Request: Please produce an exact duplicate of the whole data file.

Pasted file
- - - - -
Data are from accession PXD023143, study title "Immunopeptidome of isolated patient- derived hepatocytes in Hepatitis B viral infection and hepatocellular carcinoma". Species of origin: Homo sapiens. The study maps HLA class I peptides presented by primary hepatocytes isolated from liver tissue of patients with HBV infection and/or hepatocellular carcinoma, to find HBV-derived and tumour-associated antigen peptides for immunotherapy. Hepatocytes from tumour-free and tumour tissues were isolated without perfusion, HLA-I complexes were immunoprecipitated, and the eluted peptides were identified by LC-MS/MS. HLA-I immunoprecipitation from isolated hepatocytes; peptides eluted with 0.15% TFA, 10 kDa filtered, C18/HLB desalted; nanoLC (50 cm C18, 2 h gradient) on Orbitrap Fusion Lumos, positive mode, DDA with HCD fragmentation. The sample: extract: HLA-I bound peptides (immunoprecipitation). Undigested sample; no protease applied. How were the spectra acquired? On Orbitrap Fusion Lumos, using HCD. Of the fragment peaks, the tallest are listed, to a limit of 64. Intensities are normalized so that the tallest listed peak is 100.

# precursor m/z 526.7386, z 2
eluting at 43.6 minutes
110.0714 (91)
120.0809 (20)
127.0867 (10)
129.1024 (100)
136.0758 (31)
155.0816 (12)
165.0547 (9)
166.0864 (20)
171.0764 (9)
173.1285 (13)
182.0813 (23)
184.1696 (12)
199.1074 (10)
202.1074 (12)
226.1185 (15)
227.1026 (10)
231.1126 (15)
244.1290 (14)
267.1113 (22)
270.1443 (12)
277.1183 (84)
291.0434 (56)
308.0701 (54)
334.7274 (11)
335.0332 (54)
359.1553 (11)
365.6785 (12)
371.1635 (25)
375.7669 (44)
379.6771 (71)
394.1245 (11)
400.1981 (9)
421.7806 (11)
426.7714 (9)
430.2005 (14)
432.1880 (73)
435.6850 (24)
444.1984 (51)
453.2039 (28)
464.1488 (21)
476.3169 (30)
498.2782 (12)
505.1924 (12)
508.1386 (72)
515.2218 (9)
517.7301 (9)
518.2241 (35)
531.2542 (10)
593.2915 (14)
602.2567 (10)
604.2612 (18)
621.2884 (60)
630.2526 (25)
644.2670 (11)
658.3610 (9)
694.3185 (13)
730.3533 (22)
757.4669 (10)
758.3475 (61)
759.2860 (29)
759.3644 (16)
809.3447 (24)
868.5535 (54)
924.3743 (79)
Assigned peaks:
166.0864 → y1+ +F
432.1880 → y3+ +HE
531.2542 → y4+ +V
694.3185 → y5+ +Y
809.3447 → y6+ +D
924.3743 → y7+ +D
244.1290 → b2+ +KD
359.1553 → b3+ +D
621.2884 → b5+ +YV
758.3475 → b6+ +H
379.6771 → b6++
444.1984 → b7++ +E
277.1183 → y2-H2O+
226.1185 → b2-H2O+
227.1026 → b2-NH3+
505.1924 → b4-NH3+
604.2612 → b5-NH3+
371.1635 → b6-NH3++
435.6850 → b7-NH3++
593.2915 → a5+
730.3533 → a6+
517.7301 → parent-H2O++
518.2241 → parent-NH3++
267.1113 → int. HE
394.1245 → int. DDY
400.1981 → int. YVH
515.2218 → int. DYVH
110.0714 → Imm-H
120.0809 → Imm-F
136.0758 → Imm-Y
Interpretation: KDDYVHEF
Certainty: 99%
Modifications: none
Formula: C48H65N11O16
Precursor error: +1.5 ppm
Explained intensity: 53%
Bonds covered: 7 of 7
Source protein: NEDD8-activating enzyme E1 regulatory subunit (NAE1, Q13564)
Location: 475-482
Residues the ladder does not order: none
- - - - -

Data are from accession PXD023143, study title "Immunopeptidome of isolated patient- derived hepatocytes in Hepatitis B viral infection and hepatocellular carcinoma". Species of origin: Homo sapiens. The study maps HLA class I peptides presented by primary hepatocytes isolated from liver tissue of patients with HBV infection and/or hepatocellular carcinoma, to find HBV-derived and tumour-associated antigen peptides for immunotherapy. Hepatocytes from tumour-free and tumour tissues were isolated without perfusion, HLA-I complexes were immunoprecipitated, and the eluted peptides were identified by LC-MS/MS. HLA-I immunoprecipitation from isolated hepatocytes; peptides eluted with 0.15% TFA, 10 kDa filtered, C18/HLB desalted; nanoLC (50 cm C18, 2 h gradient) on Orbitrap Fusion Lumos, positive mode, DDA with HCD fragmentation. The sample: extract: HLA-I bound peptides (immunoprecipitation). Undigested sample; no protease applied. How were the spectra acquired? On Orbitrap Fusion Lumos, using HCD. Of the fragment peaks, the tallest are listed, to a limit of 64. Intensities are normalized so that the tallest listed peak is 100.

# precursor m/z 526.7386, z 2
eluting at 43.6 minutes
110.0714 (91)
120.0809 (20)
127.0867 (10)
129.1024 (100)
136.0758 (31)
155.0816 (12)
165.0547 (9)
166.0864 (20)
171.0764 (9)
173.1285 (13)
182.0813 (23)
184.1696 (12)
199.1074 (10)
202.1074 (12)
226.1185 (15)
227.1026 (10)
231.1126 (15)
244.1290 (14)
267.1113 (22)
270.1443 (12)
277.1183 (84)
291.0434 (56)
308.0701 (54)
334.7274 (11)
335.0332 (54)
359.1553 (11)
365.6785 (12)
371.1635 (25)
375.7669 (44)
379.6771 (71)
394.1245 (11)
400.1981 (9)
421.7806 (11)
426.7714 (9)
430.2005 (14)
432.1880 (73)
435.6850 (24)
444.1984 (51)
453.2039 (28)
464.1488 (21)
476.3169 (30)
498.2782 (12)
505.1924 (12)
508.1386 (72)
515.2218 (9)
517.7301 (9)
518.2241 (35)
531.2542 (10)
593.2915 (14)
602.2567 (10)
604.2612 (18)
621.2884 (60)
630.2526 (25)
644.2670 (11)
658.3610 (9)
694.3185 (13)
730.3533 (22)
757.4669 (10)
758.3475 (61)
759.2860 (29)
759.3644 (16)
809.3447 (24)
868.5535 (54)
924.3743 (79)
Assigned peaks:
166.0864 → y1+ +F
432.1880 → y3+ +HE
531.2542 → y4+ +V
694.3185 → y5+ +Y
809.3447 → y6+ +D
924.3743 → y7+ +D
244.1290 → b2+ +KD
359.1553 → b3+ +D
621.2884 → b5+ +YV
758.3475 → b6+ +H
379.6771 → b6++
444.1984 → b7++ +E
277.1183 → y2-H2O+
226.1185 → b2-H2O+
227.1026 → b2-NH3+
505.1924 → b4-NH3+
604.2612 → b5-NH3+
371.1635 → b6-NH3++
435.6850 → b7-NH3++
593.2915 → a5+
730.3533 → a6+
517.7301 → parent-H2O++
518.2241 → parent-NH3++
267.1113 → int. HE
394.1245 → int. DDY
400.1981 → int. YVH
515.2218 → int. DYVH
110.0714 → Imm-H
120.0809 → Imm-F
136.0758 → Imm-Y
Interpretation: KDDYVHEF
Certainty: 99%
Modifications: none
Formula: C48H65N11O16
Precursor error: +1.5 ppm
Explained intensity: 53%
Bonds covered: 7 of 7
Source protein: NEDD8-activating enzyme E1 regulatory subunit (NAE1, Q13564)
Location: 475-482
Residues the ladder does not order: none